Law enforcement officials in Laramie County say that a purchase from a popular fast food chain helped lead Highway Patrol troopers to an adult male who is suspected of leading troopers on a chase, crashing a vehicle, and fleeing the scene. Officials say that pepper spray and a collapsible baton were used in the suspect’s apprehension.
Lance Lee Gibson, born in 1981, was taken into custody in the case and faces multiple charges including one felony. Laramie County Circuit court papers say that Gibson was charged with felony level Interference With a Police Officer with Injury. the charge carries a potential penalty of up to ten years imprisonment, a fine of $10,000 or both.
Gibson also faces misdemeanor charges of Eluding, Driving Under Suspension, Hit and Run, and Failure to Maintain Insurance.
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An affidavit of probable cause filed by the Wyoming Highway Patrol says that on May 16, 2020, just before 6:00 pm, troopers observed a red pickup truck traveling east on Wyoming Highway 212, near Cheyenne, Wyoming. The truck is described as traveling above the 30 mph speed limit, and RADAR indicates that the vehicle may have been traveling as fast as 55 mph.
Troopers say the vehicle continued from Wyoming 212 onto Pine Drive, as the Wyoming Highway Patrol began to follow the vehicle. The affidavit says that WHP patrol activated lights and siren on a marked patrol vehicle in an attempt to pull the pickup over. The truck reportedly did not yield.
The red truck continued on Pine Drive at an alleged 65 mph in a posted 30 mph speed zone, with WHP in pursuit. The chase was terminated at the intersection of Pine Drive and Citrus Streets. Moments later, troopers report coming upon the scene of a crash, where the red truck is believed to have collided with a parked vehicle.
Law enforcement says that the truck was found to be running but was unoccupied. Witnesses report that multiple individuals had fled the tuck after the collision, leaping over fences and crossing through yards.
Investigators note that several bags of food from Dairy Queen were found in the pickup and that the food was still relatively warm.
“As if they had recently been prepared and purchased,” the WHP writes in the affidavit. “A receipt for the food items showed them to have been purchased at the Cheyenne Dairy Queen.”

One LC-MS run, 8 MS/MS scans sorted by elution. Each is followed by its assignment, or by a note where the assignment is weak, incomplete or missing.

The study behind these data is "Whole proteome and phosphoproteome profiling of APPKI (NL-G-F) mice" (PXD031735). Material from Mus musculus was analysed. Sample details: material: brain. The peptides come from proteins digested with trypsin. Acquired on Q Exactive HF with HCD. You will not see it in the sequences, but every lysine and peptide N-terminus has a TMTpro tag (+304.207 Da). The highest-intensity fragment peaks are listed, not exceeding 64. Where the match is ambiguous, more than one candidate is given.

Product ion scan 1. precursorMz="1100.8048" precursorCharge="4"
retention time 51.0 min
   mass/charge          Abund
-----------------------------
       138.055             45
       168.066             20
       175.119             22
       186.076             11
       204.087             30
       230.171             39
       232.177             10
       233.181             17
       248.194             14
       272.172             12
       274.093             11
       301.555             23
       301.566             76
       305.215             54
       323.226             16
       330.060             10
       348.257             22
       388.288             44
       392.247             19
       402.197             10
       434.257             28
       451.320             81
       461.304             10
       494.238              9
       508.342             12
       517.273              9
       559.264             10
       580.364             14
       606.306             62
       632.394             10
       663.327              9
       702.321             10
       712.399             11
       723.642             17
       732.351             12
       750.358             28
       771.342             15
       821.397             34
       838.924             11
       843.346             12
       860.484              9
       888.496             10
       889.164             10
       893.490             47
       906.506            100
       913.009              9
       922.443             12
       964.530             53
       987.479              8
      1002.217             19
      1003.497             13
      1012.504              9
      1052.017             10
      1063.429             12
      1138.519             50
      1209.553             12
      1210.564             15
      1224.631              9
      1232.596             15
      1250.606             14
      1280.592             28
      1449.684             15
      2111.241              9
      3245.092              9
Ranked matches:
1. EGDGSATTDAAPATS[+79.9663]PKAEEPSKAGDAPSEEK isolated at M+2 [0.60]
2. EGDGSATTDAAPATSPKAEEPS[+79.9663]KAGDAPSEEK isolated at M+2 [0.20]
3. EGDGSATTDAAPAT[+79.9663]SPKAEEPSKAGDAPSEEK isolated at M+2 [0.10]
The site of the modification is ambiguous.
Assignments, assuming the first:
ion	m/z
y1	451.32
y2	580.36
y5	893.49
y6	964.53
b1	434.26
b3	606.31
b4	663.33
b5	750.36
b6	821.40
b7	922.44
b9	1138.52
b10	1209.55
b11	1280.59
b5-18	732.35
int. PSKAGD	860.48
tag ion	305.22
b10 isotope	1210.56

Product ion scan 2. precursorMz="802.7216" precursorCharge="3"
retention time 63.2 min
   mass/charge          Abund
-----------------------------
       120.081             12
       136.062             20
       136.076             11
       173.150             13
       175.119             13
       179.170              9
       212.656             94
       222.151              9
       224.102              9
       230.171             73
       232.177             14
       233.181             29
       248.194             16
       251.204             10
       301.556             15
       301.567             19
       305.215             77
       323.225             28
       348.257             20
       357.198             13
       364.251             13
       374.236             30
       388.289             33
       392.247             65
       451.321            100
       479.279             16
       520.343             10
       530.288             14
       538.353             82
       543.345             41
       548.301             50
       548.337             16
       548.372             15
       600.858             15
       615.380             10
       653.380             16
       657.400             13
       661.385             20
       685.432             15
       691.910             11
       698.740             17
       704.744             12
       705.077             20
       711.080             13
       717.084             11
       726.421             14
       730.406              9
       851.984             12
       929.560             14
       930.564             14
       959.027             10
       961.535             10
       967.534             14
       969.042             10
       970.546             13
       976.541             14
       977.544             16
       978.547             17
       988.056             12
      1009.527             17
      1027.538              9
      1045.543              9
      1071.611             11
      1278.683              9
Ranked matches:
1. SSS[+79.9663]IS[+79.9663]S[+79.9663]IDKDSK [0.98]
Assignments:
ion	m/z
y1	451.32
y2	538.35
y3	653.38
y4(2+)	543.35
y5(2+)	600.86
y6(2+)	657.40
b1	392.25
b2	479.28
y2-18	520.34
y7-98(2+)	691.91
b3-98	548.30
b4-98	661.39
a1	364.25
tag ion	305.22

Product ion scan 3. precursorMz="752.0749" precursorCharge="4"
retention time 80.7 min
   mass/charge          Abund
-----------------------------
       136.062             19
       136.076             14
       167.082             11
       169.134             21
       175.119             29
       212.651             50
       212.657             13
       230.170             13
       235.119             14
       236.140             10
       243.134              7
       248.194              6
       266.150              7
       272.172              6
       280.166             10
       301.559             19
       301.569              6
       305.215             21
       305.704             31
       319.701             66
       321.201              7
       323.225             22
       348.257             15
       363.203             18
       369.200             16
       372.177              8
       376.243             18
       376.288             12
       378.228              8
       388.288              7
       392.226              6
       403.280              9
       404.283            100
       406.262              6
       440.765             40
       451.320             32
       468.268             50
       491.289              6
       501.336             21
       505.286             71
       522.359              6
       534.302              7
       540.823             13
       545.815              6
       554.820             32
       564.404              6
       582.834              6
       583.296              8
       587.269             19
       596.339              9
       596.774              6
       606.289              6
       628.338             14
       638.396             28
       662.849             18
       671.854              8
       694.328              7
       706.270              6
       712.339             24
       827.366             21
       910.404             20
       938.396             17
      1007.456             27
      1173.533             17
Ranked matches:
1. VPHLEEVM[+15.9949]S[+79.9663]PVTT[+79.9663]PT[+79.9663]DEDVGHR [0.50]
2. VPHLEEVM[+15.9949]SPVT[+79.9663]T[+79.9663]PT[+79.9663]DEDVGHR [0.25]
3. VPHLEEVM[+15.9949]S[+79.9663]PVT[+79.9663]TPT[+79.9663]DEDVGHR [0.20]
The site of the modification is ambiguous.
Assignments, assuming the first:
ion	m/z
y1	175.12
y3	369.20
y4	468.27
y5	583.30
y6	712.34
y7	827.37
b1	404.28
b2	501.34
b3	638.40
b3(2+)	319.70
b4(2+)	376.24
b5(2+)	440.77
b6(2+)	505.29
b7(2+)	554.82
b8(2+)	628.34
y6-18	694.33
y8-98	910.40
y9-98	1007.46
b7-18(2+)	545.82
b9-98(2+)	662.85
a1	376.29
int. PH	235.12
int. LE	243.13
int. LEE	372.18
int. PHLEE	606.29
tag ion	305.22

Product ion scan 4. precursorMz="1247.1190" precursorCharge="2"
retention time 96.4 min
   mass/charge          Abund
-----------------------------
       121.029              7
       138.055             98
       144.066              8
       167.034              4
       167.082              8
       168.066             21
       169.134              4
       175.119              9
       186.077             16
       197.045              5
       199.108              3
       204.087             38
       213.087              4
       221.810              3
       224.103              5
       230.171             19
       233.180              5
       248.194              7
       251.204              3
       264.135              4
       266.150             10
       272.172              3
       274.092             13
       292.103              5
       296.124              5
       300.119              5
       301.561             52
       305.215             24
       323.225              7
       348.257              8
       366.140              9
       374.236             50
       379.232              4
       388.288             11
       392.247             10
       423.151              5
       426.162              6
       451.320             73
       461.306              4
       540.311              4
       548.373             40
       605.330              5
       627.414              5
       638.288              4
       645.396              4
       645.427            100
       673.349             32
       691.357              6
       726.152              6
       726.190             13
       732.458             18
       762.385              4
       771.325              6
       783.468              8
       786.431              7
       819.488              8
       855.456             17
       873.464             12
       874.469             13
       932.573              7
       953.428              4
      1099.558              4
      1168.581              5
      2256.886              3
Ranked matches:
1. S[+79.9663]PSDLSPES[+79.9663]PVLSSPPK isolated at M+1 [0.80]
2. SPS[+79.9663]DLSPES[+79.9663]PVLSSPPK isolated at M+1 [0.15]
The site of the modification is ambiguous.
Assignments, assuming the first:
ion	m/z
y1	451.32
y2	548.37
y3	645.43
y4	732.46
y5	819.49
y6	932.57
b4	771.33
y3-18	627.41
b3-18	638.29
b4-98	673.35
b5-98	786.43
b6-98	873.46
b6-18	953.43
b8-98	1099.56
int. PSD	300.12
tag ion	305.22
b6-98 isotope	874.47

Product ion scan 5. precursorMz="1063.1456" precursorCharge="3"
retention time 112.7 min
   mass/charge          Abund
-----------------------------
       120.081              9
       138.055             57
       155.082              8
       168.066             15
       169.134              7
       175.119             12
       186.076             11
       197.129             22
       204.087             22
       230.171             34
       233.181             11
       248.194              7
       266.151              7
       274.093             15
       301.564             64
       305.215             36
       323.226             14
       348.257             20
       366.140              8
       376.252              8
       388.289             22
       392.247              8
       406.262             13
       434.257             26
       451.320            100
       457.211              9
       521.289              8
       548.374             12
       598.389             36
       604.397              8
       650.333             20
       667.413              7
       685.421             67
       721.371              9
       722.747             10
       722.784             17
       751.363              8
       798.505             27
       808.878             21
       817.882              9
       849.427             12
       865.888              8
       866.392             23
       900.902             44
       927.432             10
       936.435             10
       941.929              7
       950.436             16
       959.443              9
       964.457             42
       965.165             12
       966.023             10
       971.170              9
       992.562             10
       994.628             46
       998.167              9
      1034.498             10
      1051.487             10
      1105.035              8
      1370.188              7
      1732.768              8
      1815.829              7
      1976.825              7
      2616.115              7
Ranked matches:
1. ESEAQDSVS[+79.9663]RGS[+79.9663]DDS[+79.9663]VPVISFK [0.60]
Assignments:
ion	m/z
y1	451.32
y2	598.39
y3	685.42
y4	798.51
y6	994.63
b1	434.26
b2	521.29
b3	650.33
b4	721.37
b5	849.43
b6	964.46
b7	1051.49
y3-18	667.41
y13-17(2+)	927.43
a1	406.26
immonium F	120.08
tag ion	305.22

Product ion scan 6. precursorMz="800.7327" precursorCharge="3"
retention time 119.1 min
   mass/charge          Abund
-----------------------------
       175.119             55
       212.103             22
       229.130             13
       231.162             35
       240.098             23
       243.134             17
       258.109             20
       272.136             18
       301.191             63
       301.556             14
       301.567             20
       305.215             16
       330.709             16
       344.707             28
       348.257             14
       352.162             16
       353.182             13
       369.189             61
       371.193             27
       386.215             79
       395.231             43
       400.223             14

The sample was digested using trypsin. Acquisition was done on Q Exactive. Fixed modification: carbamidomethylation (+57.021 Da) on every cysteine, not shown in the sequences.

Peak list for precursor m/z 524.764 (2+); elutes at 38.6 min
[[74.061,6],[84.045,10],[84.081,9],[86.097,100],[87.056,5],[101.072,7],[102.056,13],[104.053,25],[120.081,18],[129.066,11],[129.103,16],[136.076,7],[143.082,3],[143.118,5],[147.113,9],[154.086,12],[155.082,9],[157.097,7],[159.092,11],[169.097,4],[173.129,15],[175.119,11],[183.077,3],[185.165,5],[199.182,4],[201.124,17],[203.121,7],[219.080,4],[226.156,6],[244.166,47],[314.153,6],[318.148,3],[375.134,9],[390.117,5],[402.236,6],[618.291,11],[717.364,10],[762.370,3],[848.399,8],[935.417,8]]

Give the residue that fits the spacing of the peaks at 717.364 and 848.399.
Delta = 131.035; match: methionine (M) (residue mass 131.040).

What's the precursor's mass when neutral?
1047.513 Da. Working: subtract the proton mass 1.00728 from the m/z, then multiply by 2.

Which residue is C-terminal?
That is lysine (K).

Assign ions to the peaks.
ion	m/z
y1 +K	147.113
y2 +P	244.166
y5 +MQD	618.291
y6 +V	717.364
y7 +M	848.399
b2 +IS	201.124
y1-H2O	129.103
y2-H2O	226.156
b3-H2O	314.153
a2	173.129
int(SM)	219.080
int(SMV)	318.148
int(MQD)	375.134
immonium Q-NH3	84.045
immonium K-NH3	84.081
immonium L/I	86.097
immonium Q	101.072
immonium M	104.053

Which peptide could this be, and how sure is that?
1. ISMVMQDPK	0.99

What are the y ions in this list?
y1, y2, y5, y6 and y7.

Interviews were conducted at the Dairy Queen where troopers got a description of three individuals in the red pickup, including the driver. Meanwhile the registered owner of the truck said that truck was not in their possession and had been taken by an individual identified as “Lance.”
Investigation brought troopers to a private home on the 3000 block of Terry Road in Cheyenne, in an attempt to talk to Gibson. Troopers were reportedly invited in by the owner of the house, who told them that “this all needs to come to a head sooner or later.”
Law enforcement searched the home with firearms drawn, and eventually found Gibson in the home’s kitchen. Gibson reportedly was clenching his fists and shouting at troopers.
“Gibson repeatedly ignored our commands and appeared to grow more agitated and aggressive toward us. After numerous commands and warnings, I sprayed a short burst of O.C. spray onto Gibson’s face. Gibson merely closed his eyes and increased his yelling and physically expressed aggression,” one WHP trooper writes in an affidavit.
O.C. or oleoresin capsicum spray is another name for pepper spray.
Troopers then say that Gibson began walking towards them, and continued to disregard law enforcement commands.
“I struck Gibson in the leg several times with my expandable baton to attempt to get him to the ground, but Gibson refused to,” the trooper stated.
During the struggle with law enforcement, troopers say that a dog, described as a pit bull, entered the room and bit two troopers on their legs. Meanwhile Gibson reportedly struck at troopers with his hands.
The physical altercation continued, with troopers saying that they let go of their baton and began to strike Gibson with their empty hands. Gibson was then pulled backwards by other troopers, and a struggle began between one trooper and the suspect over control of the baton.
Eventually Gibson was taken into custody and transported to the Laramie County Detention Center.
During a search pursuant to arrest, a Dairy Queen receipt dated for May 16, 2020 for approximately 5:20 pm, was located on Gibson’s person. Witnesses at the Dairy Queen restaurant reportedly identified photos of Gibson as matching the driver of the red pickup truck.
Troopers indicate that the red pickup truck had no liability insurance, and that Gibson’s driver’s license record returned as being ineligible.
All of those cited or arrested are presumed innocent until convicted in a court of law. Charges are subject to change following official filings from the Laramie County District Attorney’s Office.